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Wall Street Journal staffers asked the editorial board for more accuracy. The board bemoaned ‘cancel culture.’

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  1. dubteedub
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    I am glad that the WSJ reporting staff are actively calling out the WSJ opinion/editorial section. The WSJ Ed/Op section took a mildly critical view towards Trump early on in his campaign in 2015...

    I am glad that the WSJ reporting staff are actively calling out the WSJ opinion/editorial section. The WSJ Ed/Op section took a mildly critical view towards Trump early on in his campaign in 2015 and 2016, but once he secured the nomination and (unfortunately) became President, the paper's editorial content just went all in on supporting Trump. That ideological bias caused a huge amount of turnover in staff over the last couple of years, making the problem even worse.

    On Monday 13 February, just over three weeks after Donald Trump’s inauguration, the Wall Street Journal’s editor-in-chief Gerry Baker held a town-hall style meeting in the paper’s midtown Manhattan newsroom amid mounting concern about the WSJ’s coverage of the new president, which many staffers felt was too soft and too quick to downplay controversies.

    “Instead of clearing the air about the legitimate concerns of editors and reporters about balanced coverage of Trump, Baker led off with a 20-minute scolding about how we were indeed covering Trump correctly, and anybody who disputed that was wrong and wrong-headed,” a recently departed Journal staffer told the Guardian. “That pretty much took the air out of the room. I and most of my colleagues were disgusted by his performance.”

    Wall Street Journal staff members circulated an anonymously written email on Thursday accusing “a senior editor” – which some later identified as editor-in-chief Gerry Baker -- of suppressing a story and accompanying graphic because they were too liberal.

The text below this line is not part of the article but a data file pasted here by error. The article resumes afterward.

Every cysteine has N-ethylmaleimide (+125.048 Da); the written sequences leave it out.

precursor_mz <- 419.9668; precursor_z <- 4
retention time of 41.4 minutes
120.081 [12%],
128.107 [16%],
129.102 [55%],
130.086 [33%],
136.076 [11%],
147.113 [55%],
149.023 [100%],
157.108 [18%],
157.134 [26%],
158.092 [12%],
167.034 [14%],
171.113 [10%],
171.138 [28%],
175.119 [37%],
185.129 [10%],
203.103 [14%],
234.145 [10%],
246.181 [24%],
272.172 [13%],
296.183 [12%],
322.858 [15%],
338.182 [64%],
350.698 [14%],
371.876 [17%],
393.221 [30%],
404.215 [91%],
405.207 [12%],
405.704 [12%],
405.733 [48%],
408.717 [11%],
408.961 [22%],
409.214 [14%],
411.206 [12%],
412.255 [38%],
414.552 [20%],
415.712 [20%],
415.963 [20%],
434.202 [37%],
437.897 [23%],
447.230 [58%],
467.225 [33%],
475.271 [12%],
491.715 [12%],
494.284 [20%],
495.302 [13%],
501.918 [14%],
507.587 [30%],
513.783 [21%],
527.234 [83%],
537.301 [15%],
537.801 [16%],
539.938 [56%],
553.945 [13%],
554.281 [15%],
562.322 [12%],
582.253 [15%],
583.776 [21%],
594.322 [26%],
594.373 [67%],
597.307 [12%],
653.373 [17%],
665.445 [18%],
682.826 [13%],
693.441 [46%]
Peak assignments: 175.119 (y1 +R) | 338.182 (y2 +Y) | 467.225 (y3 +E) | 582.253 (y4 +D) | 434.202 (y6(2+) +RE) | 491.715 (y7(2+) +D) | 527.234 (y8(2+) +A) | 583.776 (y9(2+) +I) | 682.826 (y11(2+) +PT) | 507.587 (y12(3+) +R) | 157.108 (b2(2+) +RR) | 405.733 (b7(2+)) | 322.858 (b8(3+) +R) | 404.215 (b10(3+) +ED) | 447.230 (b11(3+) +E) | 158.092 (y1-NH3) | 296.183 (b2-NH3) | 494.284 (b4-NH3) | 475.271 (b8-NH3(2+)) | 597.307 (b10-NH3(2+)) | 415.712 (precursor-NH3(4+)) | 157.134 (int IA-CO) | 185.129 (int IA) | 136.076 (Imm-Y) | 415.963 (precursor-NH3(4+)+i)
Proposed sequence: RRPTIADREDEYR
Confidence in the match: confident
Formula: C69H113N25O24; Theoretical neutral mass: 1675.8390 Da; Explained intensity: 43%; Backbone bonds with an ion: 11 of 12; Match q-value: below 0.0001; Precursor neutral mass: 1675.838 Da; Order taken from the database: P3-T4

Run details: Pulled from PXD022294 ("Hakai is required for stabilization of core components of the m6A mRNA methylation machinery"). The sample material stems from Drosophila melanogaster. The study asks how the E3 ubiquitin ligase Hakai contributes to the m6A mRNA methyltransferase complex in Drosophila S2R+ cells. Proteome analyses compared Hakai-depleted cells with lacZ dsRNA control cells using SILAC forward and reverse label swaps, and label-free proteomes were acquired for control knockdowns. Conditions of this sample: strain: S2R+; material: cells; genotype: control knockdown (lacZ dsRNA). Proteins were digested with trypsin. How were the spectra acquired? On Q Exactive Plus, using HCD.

The email urged staffers to begin tweeting the graphics-heavy story at noon, which many did. The story and graphics detailed the country’s recovery from the 2008 financial crisis but also included information on how economic inequality had increased.

    Holman Jenkins Jr., the longtime Wall Street Journal editorial writer and columnist, has crafted a comprehensive rationale for defending Trump that renders every case-by-case rationale superfluous. Jenkins argues that the only ethics in politics and governing is triumphing over your partisan enemies.

    Jenkins and his Journal editorial page colleagues have mounted a characteristically unyielding defense of Trump on the Russia scandal. The FBI is biased, Trump has done nothing wrong on Russia, and so on. But what makes Jenkins’s argument so extraordinary is that it does not rely on this, or any particular set of facts, being true.

    It was also revealed just last year that a friend of infamous white nationalist Richard Spencer and contributor to white supremacy site VDare had been publishing opinion columns on WSJ (among a few other right-leaning/conservative outlets).

    Marcus Epstein, who worked for former Colorado congressman Tom Tancredo and founded a nativist political club with white nationalist Richard Spencer, has written more than a dozen opinion pieces for the Journal, the Hill, Forbes, US News and World Report, and the National Review over the past two years. His pieces, which mainly focus on the regulation of the technology industry, were published under the byline “Mark Epstein.”

    In six different pieces for the Journal, Epstein is identified as an “antitrust attorney and freelance writer” and addresses topics including the supposed threat to conservative speech posed by Google and Facebook, and the ways regulation and antitrust might be used to ensure “viewpoint neutrality” and consumer protection, respectively. They make no mention of his past, which includes contributions to the white nationalist site VDare and charges that he assaulted a black woman, after racially abusing her, in 2007. (In 2008 in District of Columbia Superior Court, Epstein entered an Alford plea — a plea in which the defendant accepts the consequences of a guilty verdict without admitting guilt — after which the charges were dropped.)

    8 votes